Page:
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  • Writer's pictureThe Paladins

Winning the War in Ukraine, Part #8

US electoral politics aside, that the Russian government is well aware are quite unpredictable, the principal objective factor the Russian Federation is relying upon in her intention to prevail over Ukraine in a long-term war is that Ukraine will gradually demonstrate herself an inferior ally to the Western powers that no longer deserves such intensive western financial and military support. In other words, Russia is content with the current stalemate and can finance that stalemate indefinitely both in terms of the financial costs and maintaining logistics to the front line and replenishing munitions but also in terms of the costs in terms of the numbers of soldiers dying. Nobody knows exactly how many Russian troops have died since the beginning of the Russian invasion of Ukraine, and all estimates involve substantial guesswork. Nevertheless one recent study suggested that up to 34,000 Russian soldiers may have died so far, which would approximate to around 2,000 per month. The figure of 500-600 Russian troop fatalities per week has been touted recently been touted, which if consistent with the 34,000 figure would suggest that Russian troop fatalities are increasing as the war has been progressing. That would be consistent with the recently observed escalation in front line fighting after a period of relative calm on the front line after the Russian evacuation of Kherson in early November 2022.

Let us assume a figure of 600 Russian fatalities per week: the bleakest forecast from the Russian point of view. If that is right then it would suggest about 85 fatalities a day whereas the best estimates I have heard of Ukrainian military fatalities on the front line is in the region of 10 to 20 per day. In terms of pure numbers - and in war, as one military man recently emphasised in informal discussions, the purpose of being in the military is to kill one’s enemy - the Ukrainian Armed Forces are seemingly doing a much better job than the Russian Armed Forces notwithstanding the Russians’s superior firepower in terms of quantities of ammunition, including small arms fire, artillery rounds and mortar rounds, enabling them to undertake blanket shelling in greater quantities in the front line regions than the Ukrainian Armed Forces. The Russian Armed Forces also have far greater access to military drones, in particular the Iranian-built Shaheed drones that are used to travel long distances and deliver high-explosive ordnance in urban areas and to damage urban infrastructure facilities with a view to terrorising the Ukrainian population.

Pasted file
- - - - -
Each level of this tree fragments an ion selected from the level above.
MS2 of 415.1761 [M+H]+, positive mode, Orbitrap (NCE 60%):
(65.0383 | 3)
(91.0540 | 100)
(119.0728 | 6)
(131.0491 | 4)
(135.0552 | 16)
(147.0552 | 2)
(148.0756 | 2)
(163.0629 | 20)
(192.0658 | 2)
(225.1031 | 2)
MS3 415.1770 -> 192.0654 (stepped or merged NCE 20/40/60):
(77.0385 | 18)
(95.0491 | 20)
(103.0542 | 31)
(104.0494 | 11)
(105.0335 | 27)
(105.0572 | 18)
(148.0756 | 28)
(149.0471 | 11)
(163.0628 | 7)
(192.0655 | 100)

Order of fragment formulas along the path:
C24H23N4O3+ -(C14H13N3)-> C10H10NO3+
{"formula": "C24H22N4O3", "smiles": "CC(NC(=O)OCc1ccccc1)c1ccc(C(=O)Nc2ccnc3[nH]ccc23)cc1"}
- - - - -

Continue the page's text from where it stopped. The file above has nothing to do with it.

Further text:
The reasons why the Russian Armed Forces’ military losses are so much higher than those of the Ukrainian Armed Forces are difficult to specify with any clarity but a number of factors might be discerned. The Russian Armed Forces are thoroughly demoralised. They are fighting for a cause they barely care about, thousands of kilometres from Russian territory and from their families. They are living amongst an alienated population that have been separated from their families in the rest of Ukraine and for the most part those people detest their occupiers. The Russian Armed Forces, like the Ukrainian Armed Forces, are conscripts, but they are not fighting for their own territory or for the valour of their country. They fighting simply because Russian President Vladimir Putin wants to use them as cannon fodder. The terrain is alien to them, whereas for Ukrainian soldiers they are fighting for familiar territory.

The Russian Armed Forces struggle on in the face of a series of stinging defeats - the failed invasion of Kyiv, the failed invasion of Kharkiv, the failed invasion of Mykolaïv, the retreat from Kherson - and they have watched as their once-proud Russian navy has mostly retreated from Sevastopol in Crimea in ignominy. They have watched the imagined impregnable Kerch Bridge from Crimea to the Russian mainland be successfully attacked on more than one occasion. Their government is becoming increasingly oppressive. Tens or hundreds of thousands of Russians, unsympathetic to the cause espoused by the Kremlin, have fled the country and are now starting to understand just how much international alienation towards Russia this war has caused. Russian civilian and military morale is at rock bottom; but the FSB and Russia’s associated sinister security and intelligence agencies have taken an ever greater grip over Russian society and people are afraid to speak out or even to think at variance with the official line in Moscow. In the meantime Russians are now effectively banned from travelling to Europe whereas once they could obtain Schengen Visas with ease. Wherever Russians go, they are treated with scorn for the actions of their dictatorial government.